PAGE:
[0084] In some embodiments, the Streptomyces strain is cultivated in the culture medium until the culture medium contains gougerotin in a concentration of at least about 0.5 g/L, of at least about 1 g/L, of at least about 2 g/L, of at least about 3 g/L, of at least about 4 g/L, of at least about 5 g/L, of at least about 6 g/L, of about at least 7 g/L or of at least about 8 g/L gougerotin.

[0085] In other embodiments, the Streptomyces strain is cultivated in the culture medium until the culture medium contains gougerotin in a concentration ranging from about 0.5 g/L to about 25 g/L gougerotin, meaning the fermentation broth contains gougerotin in a concentration ranging typically ranging from about 0.5 g/L to about 15 g/L gougerotin after completion of the fermentation of rom about 0.5 mg/g to about 15 mg/g gougerotin.

[0086] In this context it is noted that the amino acid that is added at a concentration effective to achieve a gougerotin concentration of at least about 0.5 g/L or at least about 1 g/L is provided to the culture medium as a separate individual component in a defined concentration and not part of a composition such as a yeast extract or a protein hydrolysate (for example, casein hydrolysate, soy flour hydrolysate, soy peptone, soy acid hydrolysate, to name only a few) in which amino acids may be present in a mixture with other compounds such as oligopeptides and partially hydrolyzed proteins. Thus, by "a concentration effective to achieve a gougerotin concentration of at least 1 g/L" in the fermentation broth is meant a concentration of an amino acid in the culture medium that is specifically chosen to provide such a gougerotin concentration. In some embodiments, the concentration effective to achieve the desired gougerotin concentration is a concentration of the amino acid in the culture medium of at least about 1 g/L. This "effective concentration" may thus be higher than 2 g/L and may, for example, range from about 2 g/L to about 15 g/L. The concentration may be about 3 g/L, about 4 g/L, about 5 g/L, about 6 g/L, about 7 g/L, about 8 g/L, about 9 g/L, about 10 g/L, about 11 g/L, about 12 g/L, about 13 g/L, or about 14 g/L.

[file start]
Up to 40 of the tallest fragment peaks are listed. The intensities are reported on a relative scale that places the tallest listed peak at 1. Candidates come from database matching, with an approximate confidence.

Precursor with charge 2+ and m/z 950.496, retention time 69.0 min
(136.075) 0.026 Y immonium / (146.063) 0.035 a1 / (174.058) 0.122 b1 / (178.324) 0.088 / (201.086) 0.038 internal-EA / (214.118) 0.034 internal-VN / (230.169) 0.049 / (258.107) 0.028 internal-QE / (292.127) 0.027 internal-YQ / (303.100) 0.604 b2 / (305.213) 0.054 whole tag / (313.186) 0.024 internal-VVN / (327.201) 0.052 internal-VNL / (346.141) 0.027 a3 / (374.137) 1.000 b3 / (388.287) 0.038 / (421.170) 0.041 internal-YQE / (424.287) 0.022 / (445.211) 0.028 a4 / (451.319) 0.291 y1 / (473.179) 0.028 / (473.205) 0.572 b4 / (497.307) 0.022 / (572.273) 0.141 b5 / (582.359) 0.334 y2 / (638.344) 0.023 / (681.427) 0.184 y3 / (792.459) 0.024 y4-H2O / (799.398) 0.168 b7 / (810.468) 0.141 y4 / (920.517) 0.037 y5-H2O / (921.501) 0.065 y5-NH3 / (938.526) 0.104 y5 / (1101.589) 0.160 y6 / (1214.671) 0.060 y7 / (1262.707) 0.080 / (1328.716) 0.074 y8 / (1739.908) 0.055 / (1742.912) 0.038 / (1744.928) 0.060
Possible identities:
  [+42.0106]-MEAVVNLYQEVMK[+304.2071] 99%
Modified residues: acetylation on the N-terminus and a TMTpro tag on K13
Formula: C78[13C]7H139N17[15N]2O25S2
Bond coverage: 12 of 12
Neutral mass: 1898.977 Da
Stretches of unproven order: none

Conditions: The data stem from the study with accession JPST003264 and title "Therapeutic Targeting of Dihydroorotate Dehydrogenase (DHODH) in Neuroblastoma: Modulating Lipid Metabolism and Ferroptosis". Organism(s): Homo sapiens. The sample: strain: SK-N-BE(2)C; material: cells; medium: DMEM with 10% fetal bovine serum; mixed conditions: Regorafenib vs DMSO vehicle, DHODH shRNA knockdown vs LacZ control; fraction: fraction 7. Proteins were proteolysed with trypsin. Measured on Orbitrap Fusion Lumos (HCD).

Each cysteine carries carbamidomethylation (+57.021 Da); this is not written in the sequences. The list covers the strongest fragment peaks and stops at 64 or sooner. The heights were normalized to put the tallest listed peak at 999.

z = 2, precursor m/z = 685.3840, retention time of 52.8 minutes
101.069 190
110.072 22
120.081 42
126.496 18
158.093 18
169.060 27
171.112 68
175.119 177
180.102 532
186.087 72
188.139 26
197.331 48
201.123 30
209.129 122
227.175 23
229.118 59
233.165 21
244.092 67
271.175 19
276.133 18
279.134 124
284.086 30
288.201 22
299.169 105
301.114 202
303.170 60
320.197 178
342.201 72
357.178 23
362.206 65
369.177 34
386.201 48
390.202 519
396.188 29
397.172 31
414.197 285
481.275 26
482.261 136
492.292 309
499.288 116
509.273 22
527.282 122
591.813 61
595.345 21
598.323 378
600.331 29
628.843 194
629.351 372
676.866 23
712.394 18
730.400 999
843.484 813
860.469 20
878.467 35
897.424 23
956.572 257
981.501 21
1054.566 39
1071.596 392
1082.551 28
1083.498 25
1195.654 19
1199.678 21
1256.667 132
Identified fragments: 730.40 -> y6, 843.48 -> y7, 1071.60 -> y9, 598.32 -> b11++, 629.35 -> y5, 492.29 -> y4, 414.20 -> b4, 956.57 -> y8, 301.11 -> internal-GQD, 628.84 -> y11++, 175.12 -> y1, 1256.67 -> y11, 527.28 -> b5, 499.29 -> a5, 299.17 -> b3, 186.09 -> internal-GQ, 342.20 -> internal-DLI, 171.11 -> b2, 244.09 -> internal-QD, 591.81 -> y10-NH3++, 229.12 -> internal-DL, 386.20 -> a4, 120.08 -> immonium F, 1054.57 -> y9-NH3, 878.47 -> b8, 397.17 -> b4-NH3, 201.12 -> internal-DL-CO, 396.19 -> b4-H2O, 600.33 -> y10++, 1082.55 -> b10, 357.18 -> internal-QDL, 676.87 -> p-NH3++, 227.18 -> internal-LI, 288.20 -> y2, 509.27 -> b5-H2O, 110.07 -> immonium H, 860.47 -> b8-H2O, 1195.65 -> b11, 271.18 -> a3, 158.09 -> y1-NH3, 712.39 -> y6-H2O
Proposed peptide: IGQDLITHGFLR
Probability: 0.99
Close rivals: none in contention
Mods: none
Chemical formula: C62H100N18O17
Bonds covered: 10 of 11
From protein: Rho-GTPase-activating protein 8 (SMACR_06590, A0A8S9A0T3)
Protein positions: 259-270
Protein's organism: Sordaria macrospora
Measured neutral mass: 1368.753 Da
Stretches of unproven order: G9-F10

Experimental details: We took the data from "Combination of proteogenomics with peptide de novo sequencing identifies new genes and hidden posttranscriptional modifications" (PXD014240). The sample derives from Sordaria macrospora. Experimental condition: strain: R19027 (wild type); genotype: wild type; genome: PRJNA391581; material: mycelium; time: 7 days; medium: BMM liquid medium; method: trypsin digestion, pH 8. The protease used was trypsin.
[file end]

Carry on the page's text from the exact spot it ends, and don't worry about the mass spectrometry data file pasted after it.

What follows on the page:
[0087] The amino acid may be any amino acid which provides for a concentration of gougerotin of at least about 0.5 g/L or a higher concentration such as at least about 1 g/L, at least about 2 g/L, at least about 3 g/L, at least about 4 g/L, at least about 5 g/L, at least about 6 g/L, method of any of Claims 6 to 8. In some embodiments the amino acid is glycine, L-glutamic acid, L-glutamine, L-aspartic acid, L-serine, or a mixture thereof. In some embodiments the culture medium contains glycine at a concentration of about 5 g/L to about 15 g/L, whereas in other embodiments the culture medium contains glutamic acid in an initial concentration of about 5 g/L to about 15 g/L. It is also possible that the culture medium contains both glycine and L- glutamic acid (or L-glutamine) in a concentration of about 5 g/L to about 15 g/L.

[0088] Any carbon source that is digestible (and thus available) for Streptomyces strains can be used in the method of producing a fermentation broth (or fermentation method) as described here. Examples of suitable carbon sources include glucose, fructose, mannose, galactose, sucrose, maltose, lactose, molasses, starch (as an example for a polysaccharide), dextrin, maltodextrin (as an example of an oligosaccharide) or glycerin, to name only a few. The total initial concentration of the carbon source (or sources) may be any concentration that provides a suitable growth of Streptomyces and production of the desired concentration of gougerotin and may be determined experimentally (determining the final concentration of gougerotin in the fermentation broth dependent from the concentration of the used carbon source(s)). The total initial carbon source concentration may, for example, be in the range of about 10 g/L to about 150 g/L, for example, about 10 g/L, about 20 g/L, about 30 g/L, about 40 g/L, about 50 g/L, about 60 g/L, about 70 g/L, about 80 g/L, about 90 g/L, about 100 g/L, about 110 g/L or about 120 g/L. In some embodiments, the carbon source might be a mixture of two or more carbon sources, for example, a mixture of glucose with a polysaccharide such as starch, a mixture of glucose and an oligosaccharide such as dextrin or maltodextrin or a mixture of glucose, starch and dextrin. In some embodiments the culture medium contains as carbon source a mixture of glucose and an oligosaccharide. The oligosaccharide may be maltodextrin or dextrin. In such embodiments, the initial maltodextrin concentration in the culture medium may be about 50 g/L to about 100 g/L or about 60 g/L to about 80 g/L. The initial glucose concentration in the culture medium may be about 20 g/L to about 80 g/L, for example, about 30 g/L, about 40 g/L, about 50 g/L, about 60 g/L or about 70 g/L. In other embodiments in which glucose is used as carbon source with maltodextrin or dextrin, the glucose concentration may be about 20 g/L to 60 g/L or about 30 g/L to about 50 g/L.